John Waters: Change Of Life
by Marvin Heiferman, Gary Indiana, Lisa Phillips; Harry N. Abrams: February 2004, 142pp. (hardcover)
Once crowned The Pope of Trash by William Burroughs, and now hailed as the genius behind the smash-hit Broadway musical Hairspray, John Waters (b. 1946) is not only a controversial director, but also a powerful, perceptive visual artist. This book, published on the occasion of his first major museum exhibition, surveys his still photographic works made over the past decade, and also features stills from his seldom-seen no-budget films and objects from Waters’s personal collection that reflect his fascination with photographic imagery, the mass media, and outrageous expressions of American popular culture.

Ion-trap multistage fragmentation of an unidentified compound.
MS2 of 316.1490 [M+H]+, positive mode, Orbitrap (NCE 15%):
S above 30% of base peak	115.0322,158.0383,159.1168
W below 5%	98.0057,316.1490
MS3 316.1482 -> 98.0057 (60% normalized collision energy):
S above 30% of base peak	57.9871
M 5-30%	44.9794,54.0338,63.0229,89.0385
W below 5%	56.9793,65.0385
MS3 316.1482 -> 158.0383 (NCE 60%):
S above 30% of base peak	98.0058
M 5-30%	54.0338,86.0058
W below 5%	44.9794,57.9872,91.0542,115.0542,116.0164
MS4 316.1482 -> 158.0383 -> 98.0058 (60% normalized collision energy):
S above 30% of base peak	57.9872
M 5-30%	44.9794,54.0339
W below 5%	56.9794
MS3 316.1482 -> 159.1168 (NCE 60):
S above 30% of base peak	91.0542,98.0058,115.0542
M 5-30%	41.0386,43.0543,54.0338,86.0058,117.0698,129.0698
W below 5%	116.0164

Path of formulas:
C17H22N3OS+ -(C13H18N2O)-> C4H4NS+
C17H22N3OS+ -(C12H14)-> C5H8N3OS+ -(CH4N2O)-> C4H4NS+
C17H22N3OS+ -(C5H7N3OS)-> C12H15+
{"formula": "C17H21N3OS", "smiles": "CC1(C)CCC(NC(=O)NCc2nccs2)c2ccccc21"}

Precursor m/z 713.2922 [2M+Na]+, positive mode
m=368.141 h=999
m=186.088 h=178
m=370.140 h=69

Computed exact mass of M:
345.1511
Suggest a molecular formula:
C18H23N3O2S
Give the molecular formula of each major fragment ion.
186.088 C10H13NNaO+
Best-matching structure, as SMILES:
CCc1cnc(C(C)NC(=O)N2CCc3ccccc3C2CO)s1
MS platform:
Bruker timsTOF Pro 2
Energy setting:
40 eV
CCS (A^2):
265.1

Waters’s newer photographic work echoes themes that are central to all his work: race, sex, class, family, politics, celebrity, religion, the media, the allure of crime, glamour, and the skewering of cultural symbols and stereotypes. Waters’s longevity as a cultural figure reflects his unique ability to tap into our most private attractions to the erotic, perverse, and sleazy, blatantly unleashing thoughts that polite society tries diligently to repress. As he moves from margin to mainstream, Waters’s work in films, photography, and performance continues to resonate.